Failure Resolution

The Corporation is empowered to provide financial and technical assistance to failing or distressed banks in the interest of depositors.

Types of Failure Resolution:

Claims Settlement

Claims Settlement involves the settlement of claims filed by depositors and other creditors of closed banks. It also includes the payment of liquidation dividends to uninsured depositors and creditors of closed banks.

Debt Recovery

The quantum of liquidation dividend that can be paid by the Liquidator is critically dependent on the quantum of the failed banks’ assets that can be successfully realized.  In case of banks, loans and advances expectedly, constitute the bulk of their assets given the nature of banking business. The recovery of loans of the banks under liquidation has been constrained by a number of factors, which included poor state of business of borrowers, thus making recovery efforts difficult; protracted legal process; and the fact that many of the loans were irregularly granted and unsecured.

Of particular concern was the unwillingness on the part of some debtors to honour obligations.  Instead of seeking ways to settle their debts, some debtors had challenged the jurisdiction of the Federal High Courts to adjudicate in matters between them and the closed banks.  The Court of Appeal gave a ruling in their favour which was successfully challenged by the Corporation at the Supreme Court.  The time taken to resolve the issues by the Courts was a huge cost to the Liquidator.  In spite of the Supreme Court ruling, some solicitors still resorted to such gimmicks to buy time.
The transfer of cases being handled by the defunct Failed Bank Tribunals to the Federal High Courts in 1999 exacerbated the challenge faced by the Corporation in the area of its liquidation activities in particular and for banks’ operations in general.  This was because the normal court processes and procedures were not only slow and cumbersome, but they were easily abused by bank debtors.  The protracted delays in disposing of cases brought before the courts had adversely affected the NDIC in debt recovery in respect of banks in liquidation and other operating banks’ ability to recover hard-core debts.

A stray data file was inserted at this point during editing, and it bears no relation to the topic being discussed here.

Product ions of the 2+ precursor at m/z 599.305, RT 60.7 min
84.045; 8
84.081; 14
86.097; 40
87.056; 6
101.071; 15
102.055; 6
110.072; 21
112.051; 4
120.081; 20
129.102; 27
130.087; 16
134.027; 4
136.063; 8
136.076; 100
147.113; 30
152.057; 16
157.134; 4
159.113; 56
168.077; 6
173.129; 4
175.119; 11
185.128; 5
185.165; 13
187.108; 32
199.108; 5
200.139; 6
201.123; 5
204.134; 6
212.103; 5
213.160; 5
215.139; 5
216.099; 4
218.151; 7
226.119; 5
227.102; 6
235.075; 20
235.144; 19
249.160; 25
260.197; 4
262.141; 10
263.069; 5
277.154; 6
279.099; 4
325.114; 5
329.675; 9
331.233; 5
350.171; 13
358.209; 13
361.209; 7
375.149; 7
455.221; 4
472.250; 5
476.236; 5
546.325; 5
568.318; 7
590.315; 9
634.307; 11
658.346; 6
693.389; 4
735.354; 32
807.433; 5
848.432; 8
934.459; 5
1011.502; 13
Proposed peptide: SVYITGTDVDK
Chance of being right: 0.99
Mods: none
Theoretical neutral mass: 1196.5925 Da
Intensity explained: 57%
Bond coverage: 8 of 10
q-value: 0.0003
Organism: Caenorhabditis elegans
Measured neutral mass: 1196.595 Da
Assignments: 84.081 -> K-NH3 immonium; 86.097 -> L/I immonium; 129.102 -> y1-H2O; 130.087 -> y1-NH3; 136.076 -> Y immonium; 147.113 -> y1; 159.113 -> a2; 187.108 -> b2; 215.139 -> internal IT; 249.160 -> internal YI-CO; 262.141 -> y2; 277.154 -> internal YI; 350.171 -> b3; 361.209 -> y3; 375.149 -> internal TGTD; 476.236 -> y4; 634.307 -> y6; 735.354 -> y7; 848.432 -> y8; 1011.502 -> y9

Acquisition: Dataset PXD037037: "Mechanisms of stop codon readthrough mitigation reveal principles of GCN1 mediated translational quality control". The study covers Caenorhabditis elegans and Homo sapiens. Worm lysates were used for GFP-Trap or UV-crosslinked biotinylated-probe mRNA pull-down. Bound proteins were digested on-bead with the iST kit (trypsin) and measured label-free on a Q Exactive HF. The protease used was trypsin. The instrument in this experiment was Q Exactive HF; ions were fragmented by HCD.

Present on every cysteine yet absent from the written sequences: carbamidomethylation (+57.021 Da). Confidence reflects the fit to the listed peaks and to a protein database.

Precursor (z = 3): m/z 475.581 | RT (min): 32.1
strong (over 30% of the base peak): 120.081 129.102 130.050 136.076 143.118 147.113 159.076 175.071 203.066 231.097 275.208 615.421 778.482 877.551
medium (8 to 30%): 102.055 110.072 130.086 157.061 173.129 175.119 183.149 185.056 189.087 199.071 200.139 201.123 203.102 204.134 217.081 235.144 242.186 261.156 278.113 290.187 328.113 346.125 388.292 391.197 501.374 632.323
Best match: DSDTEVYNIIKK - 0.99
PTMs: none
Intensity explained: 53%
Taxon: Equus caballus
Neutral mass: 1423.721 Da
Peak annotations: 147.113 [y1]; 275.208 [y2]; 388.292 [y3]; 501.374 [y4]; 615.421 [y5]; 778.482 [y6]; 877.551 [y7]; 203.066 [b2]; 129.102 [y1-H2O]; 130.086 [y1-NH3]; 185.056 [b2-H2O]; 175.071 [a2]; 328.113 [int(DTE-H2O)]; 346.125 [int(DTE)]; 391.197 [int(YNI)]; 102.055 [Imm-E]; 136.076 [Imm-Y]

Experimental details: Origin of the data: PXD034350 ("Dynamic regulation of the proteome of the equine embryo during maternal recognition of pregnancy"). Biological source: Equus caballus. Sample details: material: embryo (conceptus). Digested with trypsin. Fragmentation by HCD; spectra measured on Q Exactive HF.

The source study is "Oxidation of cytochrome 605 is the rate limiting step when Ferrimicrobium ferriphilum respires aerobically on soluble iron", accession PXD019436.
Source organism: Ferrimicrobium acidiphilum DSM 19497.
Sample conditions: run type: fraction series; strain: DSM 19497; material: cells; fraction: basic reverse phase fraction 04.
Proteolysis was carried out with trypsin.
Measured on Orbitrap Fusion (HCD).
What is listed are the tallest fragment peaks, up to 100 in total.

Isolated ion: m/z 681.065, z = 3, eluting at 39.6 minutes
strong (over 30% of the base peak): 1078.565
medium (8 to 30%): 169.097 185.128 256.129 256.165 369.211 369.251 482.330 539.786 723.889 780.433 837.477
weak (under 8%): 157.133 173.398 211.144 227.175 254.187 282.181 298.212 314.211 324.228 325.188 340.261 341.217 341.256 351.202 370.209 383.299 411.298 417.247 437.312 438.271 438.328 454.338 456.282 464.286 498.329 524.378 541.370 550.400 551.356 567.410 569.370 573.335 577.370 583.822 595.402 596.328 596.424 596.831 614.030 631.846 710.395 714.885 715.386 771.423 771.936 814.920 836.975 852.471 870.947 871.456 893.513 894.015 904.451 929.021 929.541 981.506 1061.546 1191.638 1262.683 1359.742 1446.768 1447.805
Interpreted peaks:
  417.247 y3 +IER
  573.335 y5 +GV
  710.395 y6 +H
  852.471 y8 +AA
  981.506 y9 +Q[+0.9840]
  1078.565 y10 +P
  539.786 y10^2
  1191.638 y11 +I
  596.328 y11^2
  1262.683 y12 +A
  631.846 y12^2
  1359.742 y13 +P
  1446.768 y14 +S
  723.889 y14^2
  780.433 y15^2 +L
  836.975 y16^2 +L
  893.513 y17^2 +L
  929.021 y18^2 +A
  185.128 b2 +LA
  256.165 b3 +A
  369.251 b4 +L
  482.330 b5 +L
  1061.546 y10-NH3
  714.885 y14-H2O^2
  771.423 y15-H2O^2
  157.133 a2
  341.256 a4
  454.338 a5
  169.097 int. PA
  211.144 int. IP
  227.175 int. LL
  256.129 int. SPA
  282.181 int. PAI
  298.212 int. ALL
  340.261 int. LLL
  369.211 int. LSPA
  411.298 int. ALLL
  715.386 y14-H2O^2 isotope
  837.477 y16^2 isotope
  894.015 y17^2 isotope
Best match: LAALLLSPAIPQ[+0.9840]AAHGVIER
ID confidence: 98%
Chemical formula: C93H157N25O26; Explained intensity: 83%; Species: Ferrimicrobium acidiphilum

These challenges notwithstanding, the Corporation had as at October 2011, recovered a total of about N22.20 billion from the debtors of the closed banks.  The forty-six (46) closed banks had a book value of the risk assets of about N168.74 billion, with a total of 62,155 debtors as at closure.  However, these figures do not include the loan assets of Eagle and Hallmark Banks that were sold to the acquiring banks.

Similarly, the Corporation had recovered about N9.44 million from the debtors of microfinance banks in liquidation as at October 2011.

Focus of Supervisory Activities

The CBN/NDIC during bank supervision and examination focus on the main aspects of banking operations. These include capital requirement, loan concentration, liquidity ratio, provisioning, internal control and management among others.

Disposal of Assets
The Corporation usually adopts systematic and orderly marketing and disposal strategies in respect of all assets of closed banks. Well articulated laid-down guidelines are followed in assets valuation before such assets are disposed off. As at October 2011, the Corporation had realized N19.35 billion from the disposal of assets of banks in liquidation, the proceeds of which were used to pay liquidation dividends. Similarly, the sum of N60.99 million was realized from the disposal of assets of microfinance banks in liquidation as at October 2011.